#?@$ Chi Minh

Screenshot_2016-04-24_at_10.12.49_AM.pngAs a child the first thing I did when presented with a new dictionary was check for the swear words. I already knew what they meant, but their presence validated the authenticity of the reference; if I could be trusted to know that these words existed, then surely the rest of the contents were worth exploring. Unfortunately, my daughter accidentally found this weekend that her school does not have that same trust in her.

While answering questions for her history assignment my daughter found that her text book did not provide her with the information that she needed for Ho Chi Minh and turned to the web for additional assistance. Using her school issued Chromebook she typed in the name of the former President of North Vietnam into Google. Unfortunately, instead of relevant information she was informed that the search results had been blocked.

Following the directions on her screen, my daughter e-mailed her teacher to ask why the results had been blocked. Unfortunately, he could not solve the problem. Perhaps this was not something he wanted to deal with on a Sunday or maybe he did not actually hold the power suggested by the message. In any case, he told her that he had no idea why the system had blocked the search results and suggested that she answer the questions using what was available in the text book.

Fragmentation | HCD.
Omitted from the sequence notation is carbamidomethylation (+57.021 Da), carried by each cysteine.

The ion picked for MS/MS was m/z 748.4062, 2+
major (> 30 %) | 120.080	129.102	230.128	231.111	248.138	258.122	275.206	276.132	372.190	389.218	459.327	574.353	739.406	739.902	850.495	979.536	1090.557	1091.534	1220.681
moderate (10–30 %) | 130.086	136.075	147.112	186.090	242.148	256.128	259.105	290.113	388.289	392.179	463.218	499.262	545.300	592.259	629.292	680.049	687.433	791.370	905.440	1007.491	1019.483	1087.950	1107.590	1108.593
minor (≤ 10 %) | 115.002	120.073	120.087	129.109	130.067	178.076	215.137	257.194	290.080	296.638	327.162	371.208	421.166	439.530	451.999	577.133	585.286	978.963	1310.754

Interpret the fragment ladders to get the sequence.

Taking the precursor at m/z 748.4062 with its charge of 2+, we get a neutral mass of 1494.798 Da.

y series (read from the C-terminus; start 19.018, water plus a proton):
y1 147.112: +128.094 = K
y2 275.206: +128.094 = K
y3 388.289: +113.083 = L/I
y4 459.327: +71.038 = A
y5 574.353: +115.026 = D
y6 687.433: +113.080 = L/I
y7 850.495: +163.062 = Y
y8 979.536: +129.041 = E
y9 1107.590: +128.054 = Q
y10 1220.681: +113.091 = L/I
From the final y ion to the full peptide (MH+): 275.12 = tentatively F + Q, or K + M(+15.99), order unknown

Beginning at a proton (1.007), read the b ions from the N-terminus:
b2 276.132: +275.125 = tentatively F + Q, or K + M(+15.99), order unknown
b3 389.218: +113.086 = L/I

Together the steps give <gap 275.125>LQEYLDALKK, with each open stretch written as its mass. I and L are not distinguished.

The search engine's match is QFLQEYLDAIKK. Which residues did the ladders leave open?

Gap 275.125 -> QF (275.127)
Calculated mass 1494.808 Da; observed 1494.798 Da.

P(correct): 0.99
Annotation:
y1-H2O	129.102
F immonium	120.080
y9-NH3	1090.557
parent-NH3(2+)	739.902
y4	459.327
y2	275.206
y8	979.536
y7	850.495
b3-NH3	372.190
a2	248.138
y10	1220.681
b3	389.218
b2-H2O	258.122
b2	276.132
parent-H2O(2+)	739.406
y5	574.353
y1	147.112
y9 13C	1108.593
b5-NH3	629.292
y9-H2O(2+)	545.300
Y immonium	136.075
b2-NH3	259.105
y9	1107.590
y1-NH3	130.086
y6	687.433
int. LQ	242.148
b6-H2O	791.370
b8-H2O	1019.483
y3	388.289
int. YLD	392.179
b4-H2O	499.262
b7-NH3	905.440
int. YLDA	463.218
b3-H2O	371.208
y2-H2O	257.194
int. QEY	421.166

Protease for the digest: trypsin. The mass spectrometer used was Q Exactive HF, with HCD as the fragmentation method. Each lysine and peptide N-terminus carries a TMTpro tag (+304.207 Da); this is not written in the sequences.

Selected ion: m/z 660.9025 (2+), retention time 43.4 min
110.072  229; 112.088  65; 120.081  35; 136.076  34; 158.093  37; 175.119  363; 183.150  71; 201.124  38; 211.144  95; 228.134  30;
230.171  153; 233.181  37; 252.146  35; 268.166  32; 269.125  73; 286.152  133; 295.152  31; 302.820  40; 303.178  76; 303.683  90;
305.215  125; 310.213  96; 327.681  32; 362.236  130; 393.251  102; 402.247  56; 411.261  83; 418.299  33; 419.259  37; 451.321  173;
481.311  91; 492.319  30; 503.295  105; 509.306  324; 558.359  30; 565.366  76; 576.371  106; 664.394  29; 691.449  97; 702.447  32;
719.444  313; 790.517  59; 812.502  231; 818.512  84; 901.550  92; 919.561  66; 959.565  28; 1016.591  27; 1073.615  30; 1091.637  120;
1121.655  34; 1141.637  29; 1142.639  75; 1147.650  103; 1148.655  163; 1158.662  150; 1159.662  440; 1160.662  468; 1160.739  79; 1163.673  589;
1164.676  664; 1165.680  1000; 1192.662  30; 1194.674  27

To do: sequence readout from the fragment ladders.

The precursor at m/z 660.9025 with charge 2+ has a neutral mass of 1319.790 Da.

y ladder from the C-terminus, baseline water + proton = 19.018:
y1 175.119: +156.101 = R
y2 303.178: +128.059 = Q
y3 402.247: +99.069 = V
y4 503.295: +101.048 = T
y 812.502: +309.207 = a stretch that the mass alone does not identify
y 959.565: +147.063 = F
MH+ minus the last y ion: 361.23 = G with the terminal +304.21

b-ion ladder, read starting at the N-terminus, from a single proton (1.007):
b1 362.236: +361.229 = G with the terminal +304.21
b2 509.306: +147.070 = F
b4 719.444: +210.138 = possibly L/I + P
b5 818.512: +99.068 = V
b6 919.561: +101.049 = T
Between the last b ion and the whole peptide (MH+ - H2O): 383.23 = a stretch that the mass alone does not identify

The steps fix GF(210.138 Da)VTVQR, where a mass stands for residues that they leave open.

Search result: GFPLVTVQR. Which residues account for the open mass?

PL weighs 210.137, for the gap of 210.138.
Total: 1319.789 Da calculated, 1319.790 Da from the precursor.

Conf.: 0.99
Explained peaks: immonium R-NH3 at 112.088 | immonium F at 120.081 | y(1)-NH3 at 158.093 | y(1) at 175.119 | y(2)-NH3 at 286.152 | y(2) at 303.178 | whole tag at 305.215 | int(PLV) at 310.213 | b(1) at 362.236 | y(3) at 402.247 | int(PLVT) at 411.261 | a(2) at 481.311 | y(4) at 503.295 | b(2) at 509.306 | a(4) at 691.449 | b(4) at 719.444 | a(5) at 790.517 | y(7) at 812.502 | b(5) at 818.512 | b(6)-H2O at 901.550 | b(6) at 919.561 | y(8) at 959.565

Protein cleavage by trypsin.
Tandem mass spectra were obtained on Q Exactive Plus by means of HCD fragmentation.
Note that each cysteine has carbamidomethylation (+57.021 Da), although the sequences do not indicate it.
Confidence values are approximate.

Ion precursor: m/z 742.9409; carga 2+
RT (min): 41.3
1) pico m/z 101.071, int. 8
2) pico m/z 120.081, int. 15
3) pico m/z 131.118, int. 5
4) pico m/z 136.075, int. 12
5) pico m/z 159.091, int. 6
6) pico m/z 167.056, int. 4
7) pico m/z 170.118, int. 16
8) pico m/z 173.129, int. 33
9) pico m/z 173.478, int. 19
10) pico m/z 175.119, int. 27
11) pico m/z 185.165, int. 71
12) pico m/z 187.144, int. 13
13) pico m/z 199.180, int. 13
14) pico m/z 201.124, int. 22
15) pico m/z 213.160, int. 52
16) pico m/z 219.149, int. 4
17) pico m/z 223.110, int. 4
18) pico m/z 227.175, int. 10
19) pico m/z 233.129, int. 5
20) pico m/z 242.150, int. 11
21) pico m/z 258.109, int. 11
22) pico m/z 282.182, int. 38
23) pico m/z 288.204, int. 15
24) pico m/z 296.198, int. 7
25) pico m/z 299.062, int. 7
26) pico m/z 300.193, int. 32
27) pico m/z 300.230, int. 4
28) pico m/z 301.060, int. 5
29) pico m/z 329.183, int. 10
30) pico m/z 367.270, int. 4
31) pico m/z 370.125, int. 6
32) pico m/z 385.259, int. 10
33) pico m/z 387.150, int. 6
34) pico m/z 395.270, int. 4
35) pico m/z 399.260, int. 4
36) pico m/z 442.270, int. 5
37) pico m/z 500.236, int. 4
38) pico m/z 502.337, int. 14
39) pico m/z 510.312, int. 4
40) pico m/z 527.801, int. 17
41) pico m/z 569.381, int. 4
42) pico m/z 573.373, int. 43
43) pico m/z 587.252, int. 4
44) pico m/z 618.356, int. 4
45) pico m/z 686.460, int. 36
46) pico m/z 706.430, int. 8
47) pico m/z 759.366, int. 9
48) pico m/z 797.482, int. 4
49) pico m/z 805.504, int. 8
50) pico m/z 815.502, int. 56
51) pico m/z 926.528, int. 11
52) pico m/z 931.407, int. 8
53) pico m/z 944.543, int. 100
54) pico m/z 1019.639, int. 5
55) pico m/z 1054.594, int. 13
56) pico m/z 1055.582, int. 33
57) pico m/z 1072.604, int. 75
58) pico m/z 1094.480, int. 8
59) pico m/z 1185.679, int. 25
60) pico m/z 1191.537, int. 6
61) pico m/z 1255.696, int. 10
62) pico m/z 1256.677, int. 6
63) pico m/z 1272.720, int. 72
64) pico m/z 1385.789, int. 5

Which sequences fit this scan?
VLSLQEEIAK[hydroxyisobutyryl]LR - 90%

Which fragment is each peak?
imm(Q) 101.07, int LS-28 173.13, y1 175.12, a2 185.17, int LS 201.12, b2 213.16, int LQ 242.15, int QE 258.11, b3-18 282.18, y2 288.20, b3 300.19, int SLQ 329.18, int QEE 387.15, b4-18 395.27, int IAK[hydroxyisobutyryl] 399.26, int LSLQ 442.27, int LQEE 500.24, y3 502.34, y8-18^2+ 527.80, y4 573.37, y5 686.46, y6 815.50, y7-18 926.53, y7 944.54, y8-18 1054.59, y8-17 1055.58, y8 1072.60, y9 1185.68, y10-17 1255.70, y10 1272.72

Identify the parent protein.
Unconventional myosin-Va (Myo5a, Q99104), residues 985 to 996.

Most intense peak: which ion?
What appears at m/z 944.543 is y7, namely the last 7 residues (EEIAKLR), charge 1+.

This answer only served to stoke my daughter’s curiosity. Her first inclination was that the censorship was based on ideology. However, typing “Karl Marx” into the search engine provided the expected results without being blocked. We brainstormed together and thought that maybe it had something to do with him being on the opposite side of us during the Vietnam war. This was proven wrong when typing in “Ho Chi Minh City” triggered the same blockage. We were now both stumped.

It was not until several hours later (the power of latent thinking) that I had a new idea. She keyed in “Chi Minh” and finally was able to access the needed search results. Apparently, the filter the school uses determined that students need to be protected from the word “ho”. Sailors should find a new way to announce the sight of land and Santa should be red-faced over his chosen expression of glee.

The Internet provides a wealth of information at our fingertips and some of this was not meant to be accessed by minors. For example, a filter for pornographic images should be mandatory on computers issued by a school. However, these filters need to be smart enough to allow images like the 1972 Pulitzer Prize winning picture of children running from a napalm attack even though one of the girls had had her clothes burned off and was naked.

Censorship presents a particular danger to intellectualism whenever it tries to block the use of words. I have always taught my children that there are no such thing as “bad” words. Instead, they may be inappropriate in certain contexts. The “ho” in this story illustrates the point.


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